Choosing between a Debt Relief Order (DRO) and other debt solutions is often a pretty easy choice! Let’s look at when a DRO is a good option for you and what the alternatives might be.
Debt Relief Orders
They are meant for people who have little or no spare income and they have a strict set of conditions that have to be met – you must owe less than £20,000, you can’t own a house etc.
In a DRO, you make no payments to your debts and your creditors can’t chase you. After a year, your debts are wiped out.
Like a jig-saw, your situation has to be exactly the right shape for a DRO to be possible. The criteria are not flexible – you have to tick all the boxes or you can’t have a Debt Relief Order.
If you are unsure if you do meet the criteria, contact National Debtline. They are an authorised intermediary who can set up a DRO for you, and they can talk you through the other alternatives if a DRO is not possible for you.
The alternatives to a DRO
If you do meet the criteria for a DRO, will any of the alternative debt solutions be better for you? Each of the major debt options is discussed in detail in the Debt Solutions section, including their pros and cons and how to set one up, so this post just highlights the differences with a DRO.
A common theme through these comparisons is that the alternatives all have to be based on a realistic budget. You may be able to manage without buying any clothes or having an emergency fund say for a few months, but if it’s going to take years to clear your debts, then any alternative that demands you live on too restricted a budget should probably be ruled out.
Snowballing or a DRO?
Snowballing is only possible if you can pay at least the minimum amounts to your debts each month. If you can do this, then snowballing is going to be a better option for you than a DRO, as with snowballing you will end up with a great credit record. But in a DRO you have less than £50 a month spare income to pay off your debts, so snowballing is rarely going to be possible alternative.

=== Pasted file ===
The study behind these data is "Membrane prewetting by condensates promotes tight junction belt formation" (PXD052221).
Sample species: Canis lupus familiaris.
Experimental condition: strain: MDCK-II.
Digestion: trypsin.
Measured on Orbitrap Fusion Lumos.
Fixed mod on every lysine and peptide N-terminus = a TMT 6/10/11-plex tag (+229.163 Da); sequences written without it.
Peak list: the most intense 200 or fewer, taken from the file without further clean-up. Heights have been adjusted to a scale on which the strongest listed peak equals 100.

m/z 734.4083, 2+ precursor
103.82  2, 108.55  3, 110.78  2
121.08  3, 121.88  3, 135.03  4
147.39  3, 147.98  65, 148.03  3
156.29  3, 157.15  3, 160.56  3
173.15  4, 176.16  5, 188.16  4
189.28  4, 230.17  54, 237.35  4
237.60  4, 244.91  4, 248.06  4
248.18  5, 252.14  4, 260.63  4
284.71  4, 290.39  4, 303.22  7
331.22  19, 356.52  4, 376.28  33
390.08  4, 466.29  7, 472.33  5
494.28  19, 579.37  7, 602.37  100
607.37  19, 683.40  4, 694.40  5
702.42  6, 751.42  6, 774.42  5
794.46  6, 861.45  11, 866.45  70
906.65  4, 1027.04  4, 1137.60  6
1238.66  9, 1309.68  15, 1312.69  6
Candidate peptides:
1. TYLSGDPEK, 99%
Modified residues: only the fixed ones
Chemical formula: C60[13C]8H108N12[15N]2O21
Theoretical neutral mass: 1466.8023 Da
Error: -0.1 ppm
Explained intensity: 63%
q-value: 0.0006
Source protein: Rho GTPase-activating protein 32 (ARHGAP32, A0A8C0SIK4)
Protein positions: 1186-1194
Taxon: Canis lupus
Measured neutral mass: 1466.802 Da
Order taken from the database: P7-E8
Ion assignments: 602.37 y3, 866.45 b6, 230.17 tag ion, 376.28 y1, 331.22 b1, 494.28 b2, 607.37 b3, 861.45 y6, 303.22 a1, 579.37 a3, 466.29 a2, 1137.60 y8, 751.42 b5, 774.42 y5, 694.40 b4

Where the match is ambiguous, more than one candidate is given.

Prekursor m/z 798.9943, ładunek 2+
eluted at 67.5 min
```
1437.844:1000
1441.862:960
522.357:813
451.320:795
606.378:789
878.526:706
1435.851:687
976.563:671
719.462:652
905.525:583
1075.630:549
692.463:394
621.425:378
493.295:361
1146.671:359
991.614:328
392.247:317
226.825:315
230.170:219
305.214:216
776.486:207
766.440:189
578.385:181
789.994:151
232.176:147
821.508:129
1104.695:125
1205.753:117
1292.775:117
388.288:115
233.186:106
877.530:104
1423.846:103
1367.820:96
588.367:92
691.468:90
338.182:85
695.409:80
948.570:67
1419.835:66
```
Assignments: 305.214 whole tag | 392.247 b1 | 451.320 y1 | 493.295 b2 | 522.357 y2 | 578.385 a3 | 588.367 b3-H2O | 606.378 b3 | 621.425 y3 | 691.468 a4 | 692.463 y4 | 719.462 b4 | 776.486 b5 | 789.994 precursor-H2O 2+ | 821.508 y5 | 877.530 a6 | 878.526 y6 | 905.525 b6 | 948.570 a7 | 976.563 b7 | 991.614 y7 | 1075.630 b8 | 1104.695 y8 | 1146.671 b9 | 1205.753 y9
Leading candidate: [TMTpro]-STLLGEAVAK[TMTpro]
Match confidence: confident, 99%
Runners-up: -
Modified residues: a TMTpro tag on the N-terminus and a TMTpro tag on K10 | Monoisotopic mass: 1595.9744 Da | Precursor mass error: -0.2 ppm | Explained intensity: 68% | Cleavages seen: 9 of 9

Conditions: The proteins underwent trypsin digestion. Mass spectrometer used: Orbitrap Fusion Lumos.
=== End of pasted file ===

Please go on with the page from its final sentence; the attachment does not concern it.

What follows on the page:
DMP or a DRO?
It is useful to divide Debt Management Plans into temporary ones and long-term debt solutions.
A temporary DMP is a stop-gap. Some common situations where you may need a DMP for a few months or even a couple of years include:
- recovering from an accident or illness that means you can’t work;
- job hunting after redundancy;
- knowing your child care costs will decrease a lot in a couple of years.
If after this short period you will be able to pay your debts, then a DMP is an excellent solution for you.
If you want to use a DMP as the way of clearing your debts, then the important thing is to work out how long it will take. If this is a few years, fine. But if you are only paying off £50 a month, then a DMP may take a very long time – the Financial Conduct Authority has described these long DMPs as unsuitable. If this is the case, a DRO is probably a better option for you, as it will clear your debts in a year.
IVA or a DRO?
I have looked at this case in detail here: Choosing between an IVA and a DRO.
Overall, IVAs are more expensive, uncertain and take longer than a DRO – there aren’t any situations where you should choose an IVA if you can have a DRO.
Some state benefits can appear generous. Your IP may have assessed your possible IVA contribution at say £90 because they have not allowed enough additional expenses because of your disability. You may, therefore, think that you won’t meet the DRO criteria – but you will!
Bankruptcy or a DRO?
There are very few situations where it is better to go bankrupt if you could go for a DRO. The bankruptcy fees are much higher, the forms are longer and you may have to make monthly payments for three years…
Among the unusual exceptions are:
- if you have very poor records of your debts. Normally the adviser that helps you set up the DRO can help fill in most of the gaps, your credit record can be a good starting point. But if there could be many debts you can’t remember, then bankruptcy is more certain as it wipes out all debts, whereas a DRO only gets rid of ones that are listed.
- if you expect your situation to improve in the next 12 months – if it does than a DRO may be revoked, but bankruptcy would carry on.